By Geoff Adams-Spink
Age & disability correspondent, BBC News website
With the number of people over 65 predicted to rise from just under 10m to almost 17m in the next 50 years, experts are predicting a crisis in social care. To what extent can technology be used to bridge the gap?
The Burtons' bed sensor makes all the difference
Most people are now familiar with predictions of an increasingly older population - and as age rises so too does the likelihood of having an impairment or long-term health condition.
To compound the situation, it is reckoned that fewer and fewer of these older people will be part of a close-knit family unit that would normally provide some or all of their care.
The "crisis" stems from the fact that there will not be sufficient fit, working-age people to provide the support.
Part of the answer could be to use technology to monitor people's health, check their whereabouts, ensure that they are not exposed to risk and help them to communicate using video phones.
The collective term for this home-based technology that is linked to monitoring centres is telecare.
Cut hospital admissions
Used correctly - say its supporters - telecare can postpone or avoid altogether a move into costly residential care.
What is more, by keeping an eye on a person's health and taking preventative action, hospital admissions can also be avoided.
Wally and Edna Burton - a couple in their late 70s - employ the technology to enable Edna to manage Wally's care.
He was diagnosed with Parkinson's Disease while he was in his 50s and needs a lot of support to stay at home.
A sensor placed under his mattress provides an alert in case he rolls out of bed.
If Edna is unable to help her husband, a call centre is on hand to summon further assistance.
Without it, she thinks that residential care would be a distinct possibility which would mean the couple no longer being able to live together.
The Burtons' telecare solution has meant an end to sleepless nights and has encouraged Mr Burton to stay in bed.
"In fact I think the bed sensor has been a good thing," Mrs Burton told the BBC.
Telecare now includes video phones for people with learning difficulties
"He knows that the alarm will go off and he doesn't actually want to get out of bed."
The equipment that was installed in the Burtons' house was thanks to a partnership between Aragon Housing Association and Bedfordshire County Council.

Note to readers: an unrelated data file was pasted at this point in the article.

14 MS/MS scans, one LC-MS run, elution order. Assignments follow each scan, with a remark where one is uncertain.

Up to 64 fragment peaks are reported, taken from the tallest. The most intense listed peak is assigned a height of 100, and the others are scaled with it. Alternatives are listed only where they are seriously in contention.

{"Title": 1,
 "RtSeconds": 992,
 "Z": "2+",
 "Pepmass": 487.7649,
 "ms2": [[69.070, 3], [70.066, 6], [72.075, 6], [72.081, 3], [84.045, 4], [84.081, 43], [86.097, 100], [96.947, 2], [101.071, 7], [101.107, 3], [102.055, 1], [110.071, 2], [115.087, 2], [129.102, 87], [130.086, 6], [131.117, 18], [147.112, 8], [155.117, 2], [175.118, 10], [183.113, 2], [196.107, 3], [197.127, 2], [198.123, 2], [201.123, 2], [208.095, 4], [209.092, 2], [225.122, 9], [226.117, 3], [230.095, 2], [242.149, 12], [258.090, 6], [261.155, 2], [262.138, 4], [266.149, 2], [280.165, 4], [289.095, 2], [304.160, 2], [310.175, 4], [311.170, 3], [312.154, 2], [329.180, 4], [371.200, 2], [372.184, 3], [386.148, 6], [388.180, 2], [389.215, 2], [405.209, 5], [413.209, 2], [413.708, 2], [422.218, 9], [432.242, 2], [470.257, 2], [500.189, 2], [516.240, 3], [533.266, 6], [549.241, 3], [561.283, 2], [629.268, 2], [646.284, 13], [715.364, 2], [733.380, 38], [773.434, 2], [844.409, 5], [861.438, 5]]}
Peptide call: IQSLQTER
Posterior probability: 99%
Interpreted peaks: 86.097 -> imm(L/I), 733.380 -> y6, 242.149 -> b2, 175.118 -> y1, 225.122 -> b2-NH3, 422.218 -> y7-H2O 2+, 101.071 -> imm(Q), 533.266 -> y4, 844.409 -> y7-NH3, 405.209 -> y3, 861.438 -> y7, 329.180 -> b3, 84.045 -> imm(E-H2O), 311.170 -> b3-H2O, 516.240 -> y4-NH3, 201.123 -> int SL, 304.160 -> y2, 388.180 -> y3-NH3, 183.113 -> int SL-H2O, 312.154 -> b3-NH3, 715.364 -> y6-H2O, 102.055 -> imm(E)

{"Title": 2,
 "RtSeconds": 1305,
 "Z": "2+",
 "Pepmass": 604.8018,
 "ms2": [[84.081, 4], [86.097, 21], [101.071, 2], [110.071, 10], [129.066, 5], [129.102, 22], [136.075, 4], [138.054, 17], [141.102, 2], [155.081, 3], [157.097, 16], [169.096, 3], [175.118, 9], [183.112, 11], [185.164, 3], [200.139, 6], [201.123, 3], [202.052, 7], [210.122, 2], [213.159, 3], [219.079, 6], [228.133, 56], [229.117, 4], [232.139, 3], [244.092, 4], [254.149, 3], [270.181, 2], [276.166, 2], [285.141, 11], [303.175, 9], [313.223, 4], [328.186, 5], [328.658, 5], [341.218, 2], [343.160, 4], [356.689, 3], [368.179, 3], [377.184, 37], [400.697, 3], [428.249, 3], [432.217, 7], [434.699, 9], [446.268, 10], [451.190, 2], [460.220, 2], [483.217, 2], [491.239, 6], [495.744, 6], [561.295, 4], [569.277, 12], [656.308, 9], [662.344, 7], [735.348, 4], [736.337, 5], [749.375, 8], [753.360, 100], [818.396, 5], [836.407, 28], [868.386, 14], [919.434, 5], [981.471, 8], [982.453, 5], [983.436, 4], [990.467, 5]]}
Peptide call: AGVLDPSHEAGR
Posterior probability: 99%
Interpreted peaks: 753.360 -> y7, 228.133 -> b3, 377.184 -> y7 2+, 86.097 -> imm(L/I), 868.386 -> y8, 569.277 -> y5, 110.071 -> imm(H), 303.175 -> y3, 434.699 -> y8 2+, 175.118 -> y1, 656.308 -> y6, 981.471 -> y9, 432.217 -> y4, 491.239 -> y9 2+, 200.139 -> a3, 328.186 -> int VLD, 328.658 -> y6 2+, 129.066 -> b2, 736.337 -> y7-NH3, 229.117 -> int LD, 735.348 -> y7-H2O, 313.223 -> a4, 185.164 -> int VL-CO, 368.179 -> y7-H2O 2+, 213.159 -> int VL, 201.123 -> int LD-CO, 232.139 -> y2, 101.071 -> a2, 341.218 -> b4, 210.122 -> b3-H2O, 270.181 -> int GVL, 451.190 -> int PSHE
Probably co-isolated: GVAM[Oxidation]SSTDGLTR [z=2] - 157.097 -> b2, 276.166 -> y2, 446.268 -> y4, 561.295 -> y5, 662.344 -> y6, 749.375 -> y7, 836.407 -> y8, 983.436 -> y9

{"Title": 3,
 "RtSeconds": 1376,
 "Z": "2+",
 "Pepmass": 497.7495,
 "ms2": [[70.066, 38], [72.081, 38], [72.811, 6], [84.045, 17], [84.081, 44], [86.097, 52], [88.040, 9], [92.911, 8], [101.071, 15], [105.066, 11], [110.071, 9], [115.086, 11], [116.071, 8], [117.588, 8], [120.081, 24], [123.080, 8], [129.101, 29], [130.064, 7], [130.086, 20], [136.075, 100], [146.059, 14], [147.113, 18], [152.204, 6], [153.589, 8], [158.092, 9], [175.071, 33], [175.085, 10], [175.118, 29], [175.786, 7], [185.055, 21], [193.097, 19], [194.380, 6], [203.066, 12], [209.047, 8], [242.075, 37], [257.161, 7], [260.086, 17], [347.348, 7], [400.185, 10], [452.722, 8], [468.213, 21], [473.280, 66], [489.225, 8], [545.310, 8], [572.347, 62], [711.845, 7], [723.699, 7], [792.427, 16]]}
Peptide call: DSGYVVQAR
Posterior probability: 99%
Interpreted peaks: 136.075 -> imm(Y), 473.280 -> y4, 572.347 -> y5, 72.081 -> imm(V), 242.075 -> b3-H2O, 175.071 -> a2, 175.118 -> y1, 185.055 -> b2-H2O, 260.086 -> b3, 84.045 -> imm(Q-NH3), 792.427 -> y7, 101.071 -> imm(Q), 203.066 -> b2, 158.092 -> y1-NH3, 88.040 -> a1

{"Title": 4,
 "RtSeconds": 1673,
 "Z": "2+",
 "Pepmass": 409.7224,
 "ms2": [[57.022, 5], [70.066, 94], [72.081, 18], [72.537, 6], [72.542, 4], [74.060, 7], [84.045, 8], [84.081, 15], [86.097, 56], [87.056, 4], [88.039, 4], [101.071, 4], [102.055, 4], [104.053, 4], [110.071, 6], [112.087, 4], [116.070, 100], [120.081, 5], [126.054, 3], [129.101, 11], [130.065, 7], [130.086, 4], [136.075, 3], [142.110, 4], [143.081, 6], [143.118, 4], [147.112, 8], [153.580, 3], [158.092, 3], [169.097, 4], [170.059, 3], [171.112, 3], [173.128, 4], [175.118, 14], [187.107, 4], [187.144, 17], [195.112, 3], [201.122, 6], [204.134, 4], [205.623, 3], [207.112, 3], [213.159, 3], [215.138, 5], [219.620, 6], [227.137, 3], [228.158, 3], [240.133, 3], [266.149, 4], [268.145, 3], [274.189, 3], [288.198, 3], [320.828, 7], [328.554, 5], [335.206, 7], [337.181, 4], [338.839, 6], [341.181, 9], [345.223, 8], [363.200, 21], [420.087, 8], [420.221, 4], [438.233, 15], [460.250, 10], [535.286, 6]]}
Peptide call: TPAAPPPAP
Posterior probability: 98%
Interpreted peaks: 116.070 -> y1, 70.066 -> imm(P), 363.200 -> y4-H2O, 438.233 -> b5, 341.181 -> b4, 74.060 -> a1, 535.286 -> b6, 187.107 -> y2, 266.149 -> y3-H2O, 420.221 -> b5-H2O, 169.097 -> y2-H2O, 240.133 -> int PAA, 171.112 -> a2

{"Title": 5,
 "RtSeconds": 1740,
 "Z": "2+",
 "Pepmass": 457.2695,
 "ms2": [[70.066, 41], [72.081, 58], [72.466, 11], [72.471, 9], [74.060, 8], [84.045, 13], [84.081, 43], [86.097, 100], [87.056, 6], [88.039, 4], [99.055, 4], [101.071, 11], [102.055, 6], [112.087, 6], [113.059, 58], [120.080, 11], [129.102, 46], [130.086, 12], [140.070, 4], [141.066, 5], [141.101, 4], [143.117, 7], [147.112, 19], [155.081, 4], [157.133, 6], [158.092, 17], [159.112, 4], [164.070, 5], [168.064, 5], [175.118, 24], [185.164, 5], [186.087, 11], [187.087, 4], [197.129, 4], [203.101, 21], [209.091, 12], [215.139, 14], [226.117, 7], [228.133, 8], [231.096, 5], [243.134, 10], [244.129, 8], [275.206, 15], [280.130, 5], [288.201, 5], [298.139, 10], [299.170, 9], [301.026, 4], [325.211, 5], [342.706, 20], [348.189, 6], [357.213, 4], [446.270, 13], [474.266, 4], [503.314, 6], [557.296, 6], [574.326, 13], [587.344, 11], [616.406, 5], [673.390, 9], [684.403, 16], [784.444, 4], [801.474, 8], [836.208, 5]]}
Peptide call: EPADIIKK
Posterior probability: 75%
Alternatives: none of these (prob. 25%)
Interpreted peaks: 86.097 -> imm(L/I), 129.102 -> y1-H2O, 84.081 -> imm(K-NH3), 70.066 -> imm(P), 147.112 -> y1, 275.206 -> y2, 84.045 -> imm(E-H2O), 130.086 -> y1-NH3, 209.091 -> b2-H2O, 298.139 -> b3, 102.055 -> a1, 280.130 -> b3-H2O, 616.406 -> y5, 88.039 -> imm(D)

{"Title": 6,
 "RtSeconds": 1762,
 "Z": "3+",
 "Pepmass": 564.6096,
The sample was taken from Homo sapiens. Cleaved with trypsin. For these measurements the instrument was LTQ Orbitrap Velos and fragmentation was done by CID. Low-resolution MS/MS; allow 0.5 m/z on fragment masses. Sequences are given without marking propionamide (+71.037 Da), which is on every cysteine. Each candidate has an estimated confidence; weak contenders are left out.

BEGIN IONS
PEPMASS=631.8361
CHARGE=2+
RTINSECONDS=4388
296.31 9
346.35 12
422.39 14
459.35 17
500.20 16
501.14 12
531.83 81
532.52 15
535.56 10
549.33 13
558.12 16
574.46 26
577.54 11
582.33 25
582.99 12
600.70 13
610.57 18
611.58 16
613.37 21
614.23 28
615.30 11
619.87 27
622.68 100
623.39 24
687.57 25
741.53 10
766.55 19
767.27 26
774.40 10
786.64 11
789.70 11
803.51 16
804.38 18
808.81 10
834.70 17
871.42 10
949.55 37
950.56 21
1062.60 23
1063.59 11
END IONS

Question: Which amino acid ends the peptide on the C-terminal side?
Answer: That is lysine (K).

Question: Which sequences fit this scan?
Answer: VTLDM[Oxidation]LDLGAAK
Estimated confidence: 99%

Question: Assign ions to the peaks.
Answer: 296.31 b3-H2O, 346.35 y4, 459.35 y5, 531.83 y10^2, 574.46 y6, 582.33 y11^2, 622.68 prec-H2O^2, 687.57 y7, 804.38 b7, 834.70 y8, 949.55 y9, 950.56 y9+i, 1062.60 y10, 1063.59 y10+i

Local authorities in England have - for the past two years - been able to tap into an £80m grant from the Department of Health to encourage the take up of telecare.
A good deal of the equipment is supplied by a Yorkshire-based company, Tunstall.
The company's technical director, Steve Sadler, says that telecare is increasingly being used to help social services to manage risk:
"You might find someone with a chronic disease or a learning disability or simply the risks associated with ageing; the care team - and the person themself - will identify a set of risks," he said.
"The simple thing about telecare is that you can put together a set of sensors to detect those risks and hopefully manage them, link the event to a remote carer so they can intervene and manage the situation before it degrades still further."
In some cases telecare has gone beyond risk management and has enabled and encouraged communication.
Sharon Carden - a woman in her 50s with learning difficulties - lives in her own flat in Littlehampton.
She is supported by a charity called United Response which has installed video phone technology into a number of homes to assist people with daily living - helping to compile shopping lists or advice on how to cook a basic meal.
The technology also has a social networking function: while Ms Carden has difficulty dialling telephone numbers she can easily point to a picture of her friend Emma on the screen which will start a video call.
The two women used to live together and now stay in touch via their video screens.
Some campaigners fear that local authorities will be seduced by the potential savings that telecare offers at the expense of older and disabled people.
"As there's more and more pressure on community care budgets, social services are going to be looking for options that are much more cost effective," according to Wendy Gross of the National Centre for Independent Living (NCIL).
"What we're going to have to do is make sure that these cost cutting exercises are not disempowering the individual to make sure that disabled people are being supported effectively and that they're not being isolated because of budget cuts."
NCIL says it will be looking at the roll out of telecare to make sure that the technology does not increase people's isolation.
To hear more on telecare tune in to Radio 4's You and Yours at 1204 on Wednesday when Geoff will be reporting on the growth of telecare as part of the BBC's Care in the UK season.